The Festival of Trees embodies the spirit of Christmas by giving back and helping those in need. Every year, the festival acts as a fundraiser for Intermountain Primary Children’s Hospital, and this year, it was held from Nov. 30 to Dec. 4.

In previous years, it has been an in-person event with many trees, nativities and treats for all to enjoy. However, due to COVID-19 precautions, this year it was held virtually.

The Festival of Trees was virutal this year due to COVID. All proceeds went to Primary Children’s Hospital.
The Festival of Trees was virutal this year due to COVID. All proceeds went to Primary Children’s Hospital. Photo credit: Blythe Evans

Natalie Mayhew, co-chair for the Festival of Trees volunteer board, said the Festival of Trees has been going on for 51 years with countless decorators, families and donors.

Mayhew said the event being virtual this year had no effect on the number of trees donated, coming to a total of 201 trees.

Individuals could visit the Festival of Trees website to see the trees, wreaths, centerpieces, quilts and more.

There was a silent auction for the donated items. A gift shop was open on the website as well, along with an option to simply donate. All the money raised goes to Primary Children’s Hospital and the children there.

Becky Yamasaki, member of the executive board and decorator, said donations don’t have to be big — every dollar counts.

Decorators can dedicate their tree to a specific child at Primary Children’s, and spectators can learn about their story.

Yamasaki and her family created a wreath and dedicated it to her daughter, Madeline, who is now 17 years old. She was born with a severe complete cleft lip and palate. Every year they dedicate their donations to her to show their gratitude for the help Primary Children’s gave.

Nikki and Adri Mortensen have been decorating trees for the festival for 17 years now. It has become a family tradition.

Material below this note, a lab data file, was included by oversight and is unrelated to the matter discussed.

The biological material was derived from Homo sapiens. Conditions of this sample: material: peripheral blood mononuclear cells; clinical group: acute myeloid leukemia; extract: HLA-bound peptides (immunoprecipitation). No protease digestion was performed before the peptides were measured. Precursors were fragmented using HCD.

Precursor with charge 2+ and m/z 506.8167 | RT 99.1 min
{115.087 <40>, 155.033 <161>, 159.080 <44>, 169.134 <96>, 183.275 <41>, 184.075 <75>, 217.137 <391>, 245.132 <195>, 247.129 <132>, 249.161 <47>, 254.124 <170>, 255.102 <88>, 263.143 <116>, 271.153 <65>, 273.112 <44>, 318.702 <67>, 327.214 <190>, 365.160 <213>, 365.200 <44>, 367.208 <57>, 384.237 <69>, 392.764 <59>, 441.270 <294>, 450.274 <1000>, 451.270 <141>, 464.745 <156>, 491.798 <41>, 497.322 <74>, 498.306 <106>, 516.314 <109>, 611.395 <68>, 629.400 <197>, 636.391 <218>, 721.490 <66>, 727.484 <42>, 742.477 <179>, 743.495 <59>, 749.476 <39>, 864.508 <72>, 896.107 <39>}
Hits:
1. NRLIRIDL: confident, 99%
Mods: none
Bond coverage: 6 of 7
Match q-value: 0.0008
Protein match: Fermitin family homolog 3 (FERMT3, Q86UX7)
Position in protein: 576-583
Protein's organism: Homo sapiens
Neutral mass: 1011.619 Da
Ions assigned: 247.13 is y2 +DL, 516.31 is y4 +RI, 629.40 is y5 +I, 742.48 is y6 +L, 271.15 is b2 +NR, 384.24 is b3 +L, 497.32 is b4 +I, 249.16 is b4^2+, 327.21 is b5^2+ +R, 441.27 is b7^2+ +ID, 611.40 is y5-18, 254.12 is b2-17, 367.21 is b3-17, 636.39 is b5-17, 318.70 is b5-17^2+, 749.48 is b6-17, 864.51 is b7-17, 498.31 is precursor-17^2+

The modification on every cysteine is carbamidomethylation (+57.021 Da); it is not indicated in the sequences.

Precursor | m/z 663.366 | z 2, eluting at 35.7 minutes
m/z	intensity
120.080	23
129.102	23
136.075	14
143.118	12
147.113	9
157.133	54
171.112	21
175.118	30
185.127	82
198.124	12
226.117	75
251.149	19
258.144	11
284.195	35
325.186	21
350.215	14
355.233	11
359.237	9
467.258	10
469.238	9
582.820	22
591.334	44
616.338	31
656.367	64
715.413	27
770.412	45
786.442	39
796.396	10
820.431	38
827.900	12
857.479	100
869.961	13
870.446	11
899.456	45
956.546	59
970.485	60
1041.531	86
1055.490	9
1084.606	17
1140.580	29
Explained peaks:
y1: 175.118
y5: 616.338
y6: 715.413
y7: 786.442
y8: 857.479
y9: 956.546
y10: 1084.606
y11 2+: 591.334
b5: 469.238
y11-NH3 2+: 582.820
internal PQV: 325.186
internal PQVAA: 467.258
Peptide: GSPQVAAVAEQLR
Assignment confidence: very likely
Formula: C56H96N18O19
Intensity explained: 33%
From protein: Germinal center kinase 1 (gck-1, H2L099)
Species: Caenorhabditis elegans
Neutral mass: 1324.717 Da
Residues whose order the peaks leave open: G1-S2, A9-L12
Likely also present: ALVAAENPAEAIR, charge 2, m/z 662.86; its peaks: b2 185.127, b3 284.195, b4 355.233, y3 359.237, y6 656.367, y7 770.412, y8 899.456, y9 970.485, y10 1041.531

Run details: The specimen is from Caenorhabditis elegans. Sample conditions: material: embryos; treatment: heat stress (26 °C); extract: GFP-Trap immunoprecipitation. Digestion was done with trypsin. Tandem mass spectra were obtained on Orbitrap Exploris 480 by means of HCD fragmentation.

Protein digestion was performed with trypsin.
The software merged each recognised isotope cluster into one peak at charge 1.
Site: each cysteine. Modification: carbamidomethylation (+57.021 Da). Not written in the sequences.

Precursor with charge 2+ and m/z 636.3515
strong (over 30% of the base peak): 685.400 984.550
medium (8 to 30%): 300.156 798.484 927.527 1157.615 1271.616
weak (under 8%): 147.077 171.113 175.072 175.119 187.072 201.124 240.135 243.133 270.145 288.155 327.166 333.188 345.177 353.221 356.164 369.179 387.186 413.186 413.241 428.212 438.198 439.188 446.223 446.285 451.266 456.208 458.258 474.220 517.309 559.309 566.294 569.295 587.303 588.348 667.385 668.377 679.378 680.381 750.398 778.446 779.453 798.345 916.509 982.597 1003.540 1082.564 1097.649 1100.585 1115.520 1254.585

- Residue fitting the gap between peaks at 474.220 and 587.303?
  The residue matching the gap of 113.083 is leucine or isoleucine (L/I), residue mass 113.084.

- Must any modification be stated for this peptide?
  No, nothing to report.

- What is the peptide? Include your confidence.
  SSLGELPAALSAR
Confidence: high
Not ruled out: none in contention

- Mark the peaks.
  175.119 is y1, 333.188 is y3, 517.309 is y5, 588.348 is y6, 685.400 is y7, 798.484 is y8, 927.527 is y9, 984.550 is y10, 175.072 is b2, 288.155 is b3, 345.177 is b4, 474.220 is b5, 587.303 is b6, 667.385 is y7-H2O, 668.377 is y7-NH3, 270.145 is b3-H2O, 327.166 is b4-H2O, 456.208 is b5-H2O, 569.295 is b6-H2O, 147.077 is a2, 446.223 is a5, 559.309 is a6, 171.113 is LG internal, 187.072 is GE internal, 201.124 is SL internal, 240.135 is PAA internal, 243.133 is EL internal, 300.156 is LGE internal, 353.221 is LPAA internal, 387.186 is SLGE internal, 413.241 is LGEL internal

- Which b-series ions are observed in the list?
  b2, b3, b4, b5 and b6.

Nikki Mortensen explained that it first started with her mom wanting to give back to Primary Children’s for helping her brother, who had a rare and fatal heart defect. After the first year of decorating a tree, they became hooked. This year, they dedicated their tree to her brother’s heart surgeon at Primary Children’s.

“It’s pretty amazing and humbling to walk around the event center after you’ve finished decorating,” Nikki Mortensen said. “So many trees and stories. Some miraculous and some heart-wrenching, but all of them are given in gratitude for the work that is done at Primary Children’s.”

The whole Mortensen family gets together to help create and decorate the tree and it becomes a process. Adri Mortensen explained that each member in her family is assigned a task to help complete the tree.

Like the Mortensen family, the Yamasaki family comes together to help build their piece.

The community helps by donating and bringing awareness to the festival. This year held a big surprise.

Yamasaki explained that TikTok user JT Laybourne and his wife, Brooklyn, made a video to bring awareness to this year’s Festival of Trees in honor of Jocelyn Ducharme, who had brain cancer.

The TikTok influencers went live to raise money for Jocelyn’s tree and give it back to her family. Yamasaki said they raised over $55,000 that night, which TikTok matched.

“There’s a special spirit that’s here,” Yamasaki said.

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